Best of the Week
Most Popular
1. Investing in a Bubble Mania Stock Market Trending Towards Financial Crisis 2.0 CRASH! - 9th Sep 21
2.Tech Stocks Bubble Valuations 2000 vs 2021 - 25th Sep 21
3.Stock Market FOMO Going into Crash Season - 8th Oct 21
4.Stock Market FOMO Hits September Brick Wall - Evergrande China's Lehman's Moment - 22nd Sep 21
5.Crypto Bubble BURSTS! BTC, ETH, XRP CRASH! NiceHash Seizes Funds on Account Halting ALL Withdrawals! - 19th May 21
6.How to Protect Your Self From a Stock Market CRASH / Bear Market? - 14th Oct 21
7.AI Stocks Portfolio Buying and Selling Levels Going Into Market Correction - 11th Oct 21
8.Why Silver Price Could Crash by 20%! - 5th Oct 21
9.Powell: Inflation Might Not Be Transitory, After All - 3rd Oct 21
10.Global Stock Markets Topped 60 Days Before the US Stocks Peaked - 23rd Sep 21
Last 7 days
How Stagflation Effects Stocks - 5th Dec 21
Bitcoin FLASH CRASH! Cryptos Blood Bath as Exchanges Run Stops, An Early Christmas Present for Some? - 5th Dec 21
TESCO Pre Omicron Panic Christmas Decorations Festive Shop 2021 - 5th Dec 21
Dow Stock Market Trend Forecast Into Mid 2022 - 4th Dec 21
INVESTING LESSON - Give your Portfolio Some Breathing Space - 4th Dec 21
Don’t Get Yourself Into a Bull Trap With Gold - 4th Dec 21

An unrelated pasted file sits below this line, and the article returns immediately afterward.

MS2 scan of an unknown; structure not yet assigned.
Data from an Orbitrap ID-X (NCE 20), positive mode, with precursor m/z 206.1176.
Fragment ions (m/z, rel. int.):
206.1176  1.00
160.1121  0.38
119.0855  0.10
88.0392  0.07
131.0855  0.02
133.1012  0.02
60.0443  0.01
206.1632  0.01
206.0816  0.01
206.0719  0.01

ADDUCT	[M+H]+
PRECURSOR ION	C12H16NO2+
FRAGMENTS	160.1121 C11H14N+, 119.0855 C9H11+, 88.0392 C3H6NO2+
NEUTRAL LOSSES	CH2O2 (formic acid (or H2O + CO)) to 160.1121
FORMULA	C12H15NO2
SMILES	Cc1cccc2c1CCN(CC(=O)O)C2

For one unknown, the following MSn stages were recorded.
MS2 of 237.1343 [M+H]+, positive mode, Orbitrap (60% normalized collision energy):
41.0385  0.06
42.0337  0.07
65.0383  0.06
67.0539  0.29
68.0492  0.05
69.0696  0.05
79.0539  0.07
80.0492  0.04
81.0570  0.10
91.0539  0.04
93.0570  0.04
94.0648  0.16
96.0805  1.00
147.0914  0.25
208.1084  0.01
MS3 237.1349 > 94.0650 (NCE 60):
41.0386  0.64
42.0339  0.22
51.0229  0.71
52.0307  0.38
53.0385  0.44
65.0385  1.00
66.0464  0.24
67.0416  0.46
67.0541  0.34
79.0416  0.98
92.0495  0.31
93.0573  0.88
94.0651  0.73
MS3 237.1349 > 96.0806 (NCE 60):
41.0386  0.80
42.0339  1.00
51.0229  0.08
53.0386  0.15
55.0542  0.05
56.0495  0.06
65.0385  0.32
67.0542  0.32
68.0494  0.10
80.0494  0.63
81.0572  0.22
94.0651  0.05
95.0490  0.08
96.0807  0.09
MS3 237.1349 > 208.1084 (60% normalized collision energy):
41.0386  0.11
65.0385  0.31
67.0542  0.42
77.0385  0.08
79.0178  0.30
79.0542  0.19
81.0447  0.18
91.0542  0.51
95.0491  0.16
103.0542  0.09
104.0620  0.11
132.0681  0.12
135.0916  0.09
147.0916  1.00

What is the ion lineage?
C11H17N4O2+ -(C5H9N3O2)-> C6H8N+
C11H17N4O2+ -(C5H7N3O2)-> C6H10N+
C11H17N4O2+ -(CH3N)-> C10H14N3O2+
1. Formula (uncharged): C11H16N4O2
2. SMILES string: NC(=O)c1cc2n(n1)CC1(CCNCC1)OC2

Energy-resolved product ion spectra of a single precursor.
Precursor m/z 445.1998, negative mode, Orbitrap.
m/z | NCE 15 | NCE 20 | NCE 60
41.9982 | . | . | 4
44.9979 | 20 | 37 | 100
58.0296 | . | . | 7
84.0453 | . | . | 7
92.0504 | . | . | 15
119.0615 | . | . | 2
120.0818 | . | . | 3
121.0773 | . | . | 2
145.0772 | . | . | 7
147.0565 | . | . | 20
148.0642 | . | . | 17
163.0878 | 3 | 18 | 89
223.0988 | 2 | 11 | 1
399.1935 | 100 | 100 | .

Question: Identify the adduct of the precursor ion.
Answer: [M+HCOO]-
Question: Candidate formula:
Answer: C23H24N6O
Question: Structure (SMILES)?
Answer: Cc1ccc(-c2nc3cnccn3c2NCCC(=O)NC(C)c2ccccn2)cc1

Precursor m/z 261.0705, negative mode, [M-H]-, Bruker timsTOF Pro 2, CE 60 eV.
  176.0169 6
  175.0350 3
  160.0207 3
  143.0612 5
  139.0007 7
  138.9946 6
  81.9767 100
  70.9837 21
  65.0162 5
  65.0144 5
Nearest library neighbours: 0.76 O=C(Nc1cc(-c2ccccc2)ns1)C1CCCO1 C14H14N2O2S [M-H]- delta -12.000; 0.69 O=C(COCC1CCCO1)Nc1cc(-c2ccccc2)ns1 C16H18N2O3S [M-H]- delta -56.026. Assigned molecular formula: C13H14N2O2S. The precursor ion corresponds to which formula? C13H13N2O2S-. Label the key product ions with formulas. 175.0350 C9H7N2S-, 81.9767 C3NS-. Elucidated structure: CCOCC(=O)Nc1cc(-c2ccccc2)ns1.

GOLD HAS LOTS OF POTENTIAL DOWNSIDE - 4th Dec 21
4 Tips To Help You Take Better Care Of Your Personal Finances- 4th Dec 21
What Is A Golden Cross Pattern In Trading? - 4th Dec 21
Bitcoin Price TRIGGER for Accumulating Into Alt Coins for 2022 Price Explosion - Part 2 - 3rd Dec 21
Stock Market Major Turning Point Taking Place - 3rd Dec 21
The Masters of the Universe and Gold - 3rd Dec 21
This simple Stock Market mindset shift could help you make millions - 3rd Dec 21
Will the Glasgow Summit (COP26) Affect Energy Prices? - 3rd Dec 21
Peloton 35% CRASH a Lesson of What Happens When One Over Pays for a Loss Making Growth Stock - 1st Dec 21
Stock Market Sentiment Speaks: I Fear For Retirees For The Next 20 Years - 1st Dec 21 t
Will the Anointed Finanical Experts Get It Wrong Again? - 1st Dec 21